There was concern that Homicide might not survive the cast changes, but Hector Crawford said the show would go on: "We've had changes in the past and each time we've had hundreds of letters from people saying they will never watch the show again. But the ratings have always gone up. The plain fact is that the play is the thing. It will go on."88

Leonard Teale and Alwyn Kurts both made only eight colour episodes, their final appearance being in No. 383, 'Assassin'. Speculation was rife on how they would be written out, and to help preserve the secrecy two versions of the script were published. TV Times ran a competition inviting readers to suggest a suitable exit for the two detectives - responses ranged from having them win the lottery, being lost at sea or tumbling over a cliff after a fight!89 ‘Assassin’ did not go to air until July 1973 - Fox was shot dead by a sniper, and Mackay was promoted to Inspector and transferred to Ballarat. The exit of the detectives was such a well-kept secret that guest actor Paul Karo, who played the assassin, was up on a rooftop with his rifle ready to film the scene still not knowing who he was supposed to shoot!

In a significant casting coup, the new leader of the Homicide squad was played by Charles 'Bud' Tingwell, an expatriate Australian actor with an international reputation. Bud played Inspector Reg Lawson, who had been serving with the United Nations peace-keeping forces in Cyprus and was at Scotland Yard when recalled to Melbourne. "Viewers won't be seeing just another dehumanised cop," said Bud. "Like many real-life cops, this fictional one will be a husband and father faced with domestic problems which may have nothing to do with his being a policeman."90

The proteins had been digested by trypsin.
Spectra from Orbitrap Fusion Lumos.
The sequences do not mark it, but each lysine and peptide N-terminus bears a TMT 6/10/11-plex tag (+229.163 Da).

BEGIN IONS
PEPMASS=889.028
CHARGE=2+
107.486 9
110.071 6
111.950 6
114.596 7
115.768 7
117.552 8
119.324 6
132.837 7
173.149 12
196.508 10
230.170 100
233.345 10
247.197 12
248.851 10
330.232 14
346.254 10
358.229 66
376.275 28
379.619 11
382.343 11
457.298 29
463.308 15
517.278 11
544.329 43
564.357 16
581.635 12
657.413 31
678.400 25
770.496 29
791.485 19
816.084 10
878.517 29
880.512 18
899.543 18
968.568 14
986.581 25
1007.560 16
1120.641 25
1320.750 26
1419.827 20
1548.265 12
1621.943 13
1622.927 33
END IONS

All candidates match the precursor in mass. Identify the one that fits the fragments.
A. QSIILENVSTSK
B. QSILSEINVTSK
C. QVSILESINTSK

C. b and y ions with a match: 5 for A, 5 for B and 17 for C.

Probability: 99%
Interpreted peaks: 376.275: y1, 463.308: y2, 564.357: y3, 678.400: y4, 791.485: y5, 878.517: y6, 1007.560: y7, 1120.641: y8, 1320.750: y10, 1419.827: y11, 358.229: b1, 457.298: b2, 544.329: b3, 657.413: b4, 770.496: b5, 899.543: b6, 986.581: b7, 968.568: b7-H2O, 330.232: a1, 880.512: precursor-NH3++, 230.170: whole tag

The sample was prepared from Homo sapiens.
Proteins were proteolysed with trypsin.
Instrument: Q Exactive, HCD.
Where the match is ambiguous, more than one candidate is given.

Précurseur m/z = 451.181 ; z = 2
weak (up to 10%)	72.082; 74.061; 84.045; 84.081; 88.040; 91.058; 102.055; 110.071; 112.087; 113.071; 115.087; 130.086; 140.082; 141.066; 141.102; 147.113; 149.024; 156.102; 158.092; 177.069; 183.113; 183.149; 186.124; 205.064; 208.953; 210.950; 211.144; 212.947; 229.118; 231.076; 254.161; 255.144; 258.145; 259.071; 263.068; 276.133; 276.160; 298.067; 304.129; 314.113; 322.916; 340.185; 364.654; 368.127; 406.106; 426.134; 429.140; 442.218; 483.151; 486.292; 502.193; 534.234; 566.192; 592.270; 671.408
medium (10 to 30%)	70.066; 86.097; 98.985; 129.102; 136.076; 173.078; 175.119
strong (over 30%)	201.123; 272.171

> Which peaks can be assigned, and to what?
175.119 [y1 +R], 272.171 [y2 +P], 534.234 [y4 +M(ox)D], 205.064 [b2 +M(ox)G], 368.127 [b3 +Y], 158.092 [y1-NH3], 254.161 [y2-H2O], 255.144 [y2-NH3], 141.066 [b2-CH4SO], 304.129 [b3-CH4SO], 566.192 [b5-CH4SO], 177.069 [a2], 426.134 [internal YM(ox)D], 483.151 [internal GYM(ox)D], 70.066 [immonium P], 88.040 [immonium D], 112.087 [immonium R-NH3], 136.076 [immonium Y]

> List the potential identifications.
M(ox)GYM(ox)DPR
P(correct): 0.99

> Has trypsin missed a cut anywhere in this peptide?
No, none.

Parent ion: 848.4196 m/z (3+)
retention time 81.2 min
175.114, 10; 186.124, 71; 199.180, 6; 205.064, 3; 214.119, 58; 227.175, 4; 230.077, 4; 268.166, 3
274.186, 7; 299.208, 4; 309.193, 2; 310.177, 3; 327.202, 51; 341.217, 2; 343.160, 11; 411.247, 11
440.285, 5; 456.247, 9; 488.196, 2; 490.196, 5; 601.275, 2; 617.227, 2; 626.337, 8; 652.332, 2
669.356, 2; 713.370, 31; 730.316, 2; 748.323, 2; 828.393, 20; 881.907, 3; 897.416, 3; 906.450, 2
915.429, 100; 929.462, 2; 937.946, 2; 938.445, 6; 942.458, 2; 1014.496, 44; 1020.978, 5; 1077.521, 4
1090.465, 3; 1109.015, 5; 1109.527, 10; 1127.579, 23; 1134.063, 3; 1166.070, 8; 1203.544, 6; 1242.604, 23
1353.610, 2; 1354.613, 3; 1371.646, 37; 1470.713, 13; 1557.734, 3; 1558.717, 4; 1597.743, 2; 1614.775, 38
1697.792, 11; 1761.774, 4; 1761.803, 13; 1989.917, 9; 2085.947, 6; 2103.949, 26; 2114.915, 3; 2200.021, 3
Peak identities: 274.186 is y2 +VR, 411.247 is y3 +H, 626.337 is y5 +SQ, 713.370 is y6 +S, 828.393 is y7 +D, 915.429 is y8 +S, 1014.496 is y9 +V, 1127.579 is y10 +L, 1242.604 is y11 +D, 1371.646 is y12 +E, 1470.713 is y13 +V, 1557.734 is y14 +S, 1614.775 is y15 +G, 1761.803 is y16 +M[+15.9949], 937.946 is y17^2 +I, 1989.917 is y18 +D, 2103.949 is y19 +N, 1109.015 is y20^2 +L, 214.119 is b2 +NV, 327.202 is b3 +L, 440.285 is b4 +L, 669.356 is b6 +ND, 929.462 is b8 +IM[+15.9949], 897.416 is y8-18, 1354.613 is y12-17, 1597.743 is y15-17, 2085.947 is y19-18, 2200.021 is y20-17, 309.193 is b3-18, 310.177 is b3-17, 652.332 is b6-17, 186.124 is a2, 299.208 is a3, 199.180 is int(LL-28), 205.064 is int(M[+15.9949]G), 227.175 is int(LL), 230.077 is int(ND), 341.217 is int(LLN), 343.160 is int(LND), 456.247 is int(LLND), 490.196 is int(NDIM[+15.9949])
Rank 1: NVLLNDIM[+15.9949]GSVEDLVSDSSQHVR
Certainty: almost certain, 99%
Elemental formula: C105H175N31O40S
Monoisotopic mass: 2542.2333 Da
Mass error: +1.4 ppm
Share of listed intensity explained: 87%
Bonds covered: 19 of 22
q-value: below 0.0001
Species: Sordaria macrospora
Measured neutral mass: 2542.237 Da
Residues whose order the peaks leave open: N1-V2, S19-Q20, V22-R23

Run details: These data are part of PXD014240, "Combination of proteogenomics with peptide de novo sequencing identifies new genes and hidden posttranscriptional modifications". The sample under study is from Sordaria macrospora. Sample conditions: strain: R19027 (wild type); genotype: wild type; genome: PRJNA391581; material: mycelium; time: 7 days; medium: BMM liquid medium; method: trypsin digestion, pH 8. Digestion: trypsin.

Bud worked in quite a few Australian post-war films, and had the lead role in the 1952 pilot for a proposed television series, Al Munch, which was to be filmed in Australia for overseas release.91 Later Bud left for London, where he worked in many British productions, including a long stint in Emergency Ward Ten and voice-over work on several Anderson puppet series. When Tingwell was on holiday in Australia he was asked to appear in a Division 4 episode. "While I was filming the episode, Alwyn Kurts resigned from Homicide, and Hector asked if I'd be interested in staying for a year and replacing Alwyn," said Bud. "It came out of the blue. We were only here for a few weeks. So we held a family conference, decided to give it a go, and I never went back."92 As Bud had to return to England to put his affairs in order before taking up the Homicide role, the opportunity was taken to film some scenes for his first episode in London.

Sgt. Mackay was replaced by promoting Sen. Det. Barnes to Detective Sergeant. This created a detective vacancy which was filled by Sen. Det. Pat Kelly, a tough no-nonsense cop played by John Stanton, who had just completed a run as Leo Hill in the ABC soapie Bellbird. Executive Producer Henry Crawford later said, "Stanton probably looked more like a cop than anyone we'd had before and we set him up as a rough, tough anti-hero. However, because of public attitudes we couldn't take him as far as we would have liked. From letters we received we think the public didn't feel very comfortable with Stanton's character because they like to see the police shown in a reasonably good light."93

These changes all took place in the one episode, No. 384 'The Kooranda Killing', and new opening titles were introduced showing the cast members involved in different aspects of police work. In addition to the London sequences, there was extensive filming on location in the Victorian country town of Kyneton.